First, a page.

The backstage story at Rag & Bone is essentially the same very year. The hair and makeup team of Teddy Charles for Frédéric Fekkai and Revlon’s Gucci Westman are out to create the quintessential Rag & Bone girl: “rock and roll, sexy, laid back,” as Charles put it at yesterday’s show. In beauty terms, that translates to rough and tousled hair, which Charles created using a few spritzes of Fekkai Tousled Wave Spray to make hair piece-y and Fekkai Au Naturel Dry Shampoo for a matte finish, and makeup that “enhances the girls’ natural features,” said Westman, who crafted a matte brown eye and a matte nude lip, which she added to a canvas of “squeaky clean skin.” This season, Westman also incorporated a “British bit” to the overall look, a touch of irreverent London street style to remind designers David Neville and Marcus Wainwright of home. Hence the acid yellow nail, a surprising embellishment that seemed to work well with the label’s utilitarian feel. Less surprising was the bottle of neon lacquer used for the effect: that would be Essie’s Funky Limelight, your favorite neon chartreuse and mine.
As readers of this blog know, I am a long-haired girl—the kind of girl who asks for just a trim at the salon and feels out of sorts when a mere inch and a half of length goes missing. Due to some unfortunate traumas in the past, including a childhood spent with a short bowl cut equipped with rattail (my mother insists it was “sooo cute,” but photos suggest otherwise) my raven locks, which have dangled around my mid-back since I was a teenager, have always been a power source and a defining characteristic of who I am as a person. Or so I thought. Recently, I had something of a hair identity crisis. I went to get a routine cut from a self-important stylist who shall remain nameless and he refused my “just a trim” request. “People with long hair are either misinformed about what their hair should look like or simply don’t know themselves as well as they think they do,” he said to me, explaining that in his not-so-humble opinion, hair should “drip” past the collarbone. Somewhat taken aback, I listened to more of his unsolicited suggestions before leaving, with not so much as a hair out of place. It’s unclear whether his words—which lingered in my head for weeks to come—or inspiration images of Ashley Olsen at the CFDA ultimately got to me, but two days ago I took the plunge and cut all my hair off. And strangely, I feel no less powerful, no less myself—in fact, I feel liberated. That is due in large part to the loving and exceedingly talented hands of Thomas Heinz, who has become the “transformative haircut” king in my small circle of editor and publicist friends, all of whom have had equal success at his Meatpacking salon. A small, unassuming space lined with Moroccan Oil and Davines products, Heinz listened to me go on about my sordid past, my current fears, and my future ambitions and somehow managed to make complete sense out of the emotional ramblings. I had way more than an inch and a half cut off—probably about ten inches total—and haven’t for a second mourned the loss. And for the record, I know exactly who I am: a long-haired girl who needed a little time to figure out that her hair looks better short.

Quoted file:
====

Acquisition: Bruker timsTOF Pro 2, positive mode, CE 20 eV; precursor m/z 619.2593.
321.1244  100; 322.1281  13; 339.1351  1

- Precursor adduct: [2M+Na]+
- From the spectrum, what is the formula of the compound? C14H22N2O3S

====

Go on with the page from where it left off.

Thomas Heinz NY, 308 W. 13th St., NYC, (212) 414-1500.